10 2 Condition Types (1) Simple condition name1:: cond1, where cond1 contains only names and deepest name of cond1 is as deep as name1 example: G:: G=B counter example1: E:: G=B counter example2: n:: G=H

11 2 Condition Types (2) Relational condition name1::: cond1, where name1:: cond1 is simple example: G::: G=B abbreviates:G:: G=B E:: G=B A:: G=B

12 3 Commuting Conditions(1) EMPS: M(ENO, NAME, FIRSTNAME, LOCATION, SALARY, SEX, PATENTCNT, INSTITUTE, M(HOBBY), M(PROJECT, TIME)) Query 1: not commuting conditions aus EMPS gib B-(SALARY, NAME, LOCATION, SEX) mit LOCATION=Magdeburg## simple condition mit pos(SALARY) < 50## position selecting condition

13 3 Commuting Conditions(2) EMPS: M(ENO, NAME, FIRSTNAME, LOCATION, SALARY, SEX, PATENTCNT, INSTITUTE, M(HOBBY), M(PROJECT, TIME)) Query 2: commuting conditions ausEMPS mitPROJECT:: TIME > 10 # simple condition mitLOCATION=Magdeburg # simple condition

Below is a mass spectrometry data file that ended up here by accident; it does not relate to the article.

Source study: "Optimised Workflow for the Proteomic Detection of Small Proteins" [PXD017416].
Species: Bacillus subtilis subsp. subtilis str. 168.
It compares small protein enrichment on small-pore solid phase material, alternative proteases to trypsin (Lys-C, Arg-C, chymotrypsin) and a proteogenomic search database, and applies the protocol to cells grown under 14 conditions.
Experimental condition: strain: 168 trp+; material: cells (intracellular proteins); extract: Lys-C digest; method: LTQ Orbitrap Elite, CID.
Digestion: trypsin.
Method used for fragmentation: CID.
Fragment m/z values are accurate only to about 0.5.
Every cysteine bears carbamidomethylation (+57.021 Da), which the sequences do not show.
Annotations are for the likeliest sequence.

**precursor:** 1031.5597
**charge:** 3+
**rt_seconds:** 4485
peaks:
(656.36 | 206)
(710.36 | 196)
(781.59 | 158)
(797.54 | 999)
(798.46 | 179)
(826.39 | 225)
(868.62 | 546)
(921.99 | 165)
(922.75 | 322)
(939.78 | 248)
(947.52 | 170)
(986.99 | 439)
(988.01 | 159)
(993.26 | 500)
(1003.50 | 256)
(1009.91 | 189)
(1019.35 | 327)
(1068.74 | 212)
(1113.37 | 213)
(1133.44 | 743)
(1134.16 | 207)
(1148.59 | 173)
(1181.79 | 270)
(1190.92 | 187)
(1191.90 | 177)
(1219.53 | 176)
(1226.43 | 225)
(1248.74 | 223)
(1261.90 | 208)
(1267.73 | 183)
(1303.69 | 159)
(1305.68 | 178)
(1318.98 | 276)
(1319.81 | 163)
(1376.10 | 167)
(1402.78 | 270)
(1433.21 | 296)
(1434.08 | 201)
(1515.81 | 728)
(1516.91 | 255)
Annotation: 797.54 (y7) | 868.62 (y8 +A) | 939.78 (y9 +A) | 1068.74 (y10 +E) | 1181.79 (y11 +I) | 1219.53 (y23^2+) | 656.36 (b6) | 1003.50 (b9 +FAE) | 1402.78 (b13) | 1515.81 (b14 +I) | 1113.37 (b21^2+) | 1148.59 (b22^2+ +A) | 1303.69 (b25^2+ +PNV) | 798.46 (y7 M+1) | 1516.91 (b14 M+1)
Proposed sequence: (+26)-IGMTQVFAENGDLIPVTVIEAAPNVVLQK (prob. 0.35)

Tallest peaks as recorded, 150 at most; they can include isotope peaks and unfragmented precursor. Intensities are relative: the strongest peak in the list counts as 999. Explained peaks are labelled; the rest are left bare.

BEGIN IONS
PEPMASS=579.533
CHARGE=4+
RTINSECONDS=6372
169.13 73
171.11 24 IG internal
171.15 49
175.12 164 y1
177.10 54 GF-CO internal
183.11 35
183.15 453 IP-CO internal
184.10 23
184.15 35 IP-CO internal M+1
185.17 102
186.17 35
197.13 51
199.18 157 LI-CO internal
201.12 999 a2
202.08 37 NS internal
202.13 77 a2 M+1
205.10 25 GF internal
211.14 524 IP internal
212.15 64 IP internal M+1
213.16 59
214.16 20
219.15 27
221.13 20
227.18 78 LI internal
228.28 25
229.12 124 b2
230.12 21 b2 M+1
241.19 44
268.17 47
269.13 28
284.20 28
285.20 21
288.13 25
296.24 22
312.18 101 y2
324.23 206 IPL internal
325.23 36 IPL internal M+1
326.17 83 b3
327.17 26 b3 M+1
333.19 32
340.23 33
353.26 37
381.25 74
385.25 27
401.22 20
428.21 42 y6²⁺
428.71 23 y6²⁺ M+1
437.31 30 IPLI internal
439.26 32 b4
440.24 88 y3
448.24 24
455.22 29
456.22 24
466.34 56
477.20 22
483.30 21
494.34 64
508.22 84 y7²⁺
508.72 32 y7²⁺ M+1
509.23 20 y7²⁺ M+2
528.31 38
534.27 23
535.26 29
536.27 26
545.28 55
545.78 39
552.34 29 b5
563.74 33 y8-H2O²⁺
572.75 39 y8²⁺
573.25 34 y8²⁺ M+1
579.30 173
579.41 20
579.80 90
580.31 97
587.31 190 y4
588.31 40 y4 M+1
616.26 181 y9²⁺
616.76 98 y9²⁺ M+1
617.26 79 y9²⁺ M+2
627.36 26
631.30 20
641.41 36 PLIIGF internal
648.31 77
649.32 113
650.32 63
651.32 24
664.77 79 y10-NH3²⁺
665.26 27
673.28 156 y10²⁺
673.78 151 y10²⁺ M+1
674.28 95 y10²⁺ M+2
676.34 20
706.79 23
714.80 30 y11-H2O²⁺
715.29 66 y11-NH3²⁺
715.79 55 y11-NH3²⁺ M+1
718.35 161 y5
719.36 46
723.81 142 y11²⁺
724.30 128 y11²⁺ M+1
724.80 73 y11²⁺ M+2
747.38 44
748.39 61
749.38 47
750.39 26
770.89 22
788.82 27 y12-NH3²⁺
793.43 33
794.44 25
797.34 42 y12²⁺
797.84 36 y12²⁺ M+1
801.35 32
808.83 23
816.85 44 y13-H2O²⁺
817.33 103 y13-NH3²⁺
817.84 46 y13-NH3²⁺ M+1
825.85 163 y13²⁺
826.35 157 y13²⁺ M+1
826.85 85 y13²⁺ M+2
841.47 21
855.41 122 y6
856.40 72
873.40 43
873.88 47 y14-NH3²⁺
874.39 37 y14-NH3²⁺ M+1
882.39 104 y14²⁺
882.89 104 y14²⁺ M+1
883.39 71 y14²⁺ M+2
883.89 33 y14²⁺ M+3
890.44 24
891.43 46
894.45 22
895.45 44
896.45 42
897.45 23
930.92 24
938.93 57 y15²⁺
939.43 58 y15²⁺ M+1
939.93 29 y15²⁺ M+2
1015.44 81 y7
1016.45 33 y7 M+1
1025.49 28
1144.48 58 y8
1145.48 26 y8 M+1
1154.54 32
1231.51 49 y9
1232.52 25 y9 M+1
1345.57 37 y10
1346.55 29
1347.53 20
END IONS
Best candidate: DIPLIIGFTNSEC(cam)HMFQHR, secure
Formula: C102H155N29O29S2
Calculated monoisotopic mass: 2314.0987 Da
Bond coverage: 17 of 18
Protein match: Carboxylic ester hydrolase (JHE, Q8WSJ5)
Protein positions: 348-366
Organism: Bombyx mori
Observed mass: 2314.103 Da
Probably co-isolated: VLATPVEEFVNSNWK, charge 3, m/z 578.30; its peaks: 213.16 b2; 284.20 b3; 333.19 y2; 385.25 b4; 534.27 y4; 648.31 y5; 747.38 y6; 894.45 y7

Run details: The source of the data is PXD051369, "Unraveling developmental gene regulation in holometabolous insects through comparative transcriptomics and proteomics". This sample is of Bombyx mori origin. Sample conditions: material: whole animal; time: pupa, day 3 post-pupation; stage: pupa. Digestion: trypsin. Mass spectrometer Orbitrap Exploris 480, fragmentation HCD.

14 3 Commuting Conditions (3) cond2 ( cond1 (tab)) = cond1 ( cond2 (tab)), if one of the following conditions is satisfied: 1 cond1 and cond2 are simple. 2 one condition does not select in a fix level of the other 3 cond1 and cond2 are relational. 4 cond1 and cond2 refer to the same level and are not position selecting.

15 4 Absorption of a Condition Query 3: aus EMPS mit PROJECT:: PROJECT in L(otto SQL XML) mit TIME > 10 # existential condition aus EMPS mit TIME>10 i PROJECT in L(otto SQL XML) mit PROJECT:: PROJECT in L(otto SQL XML)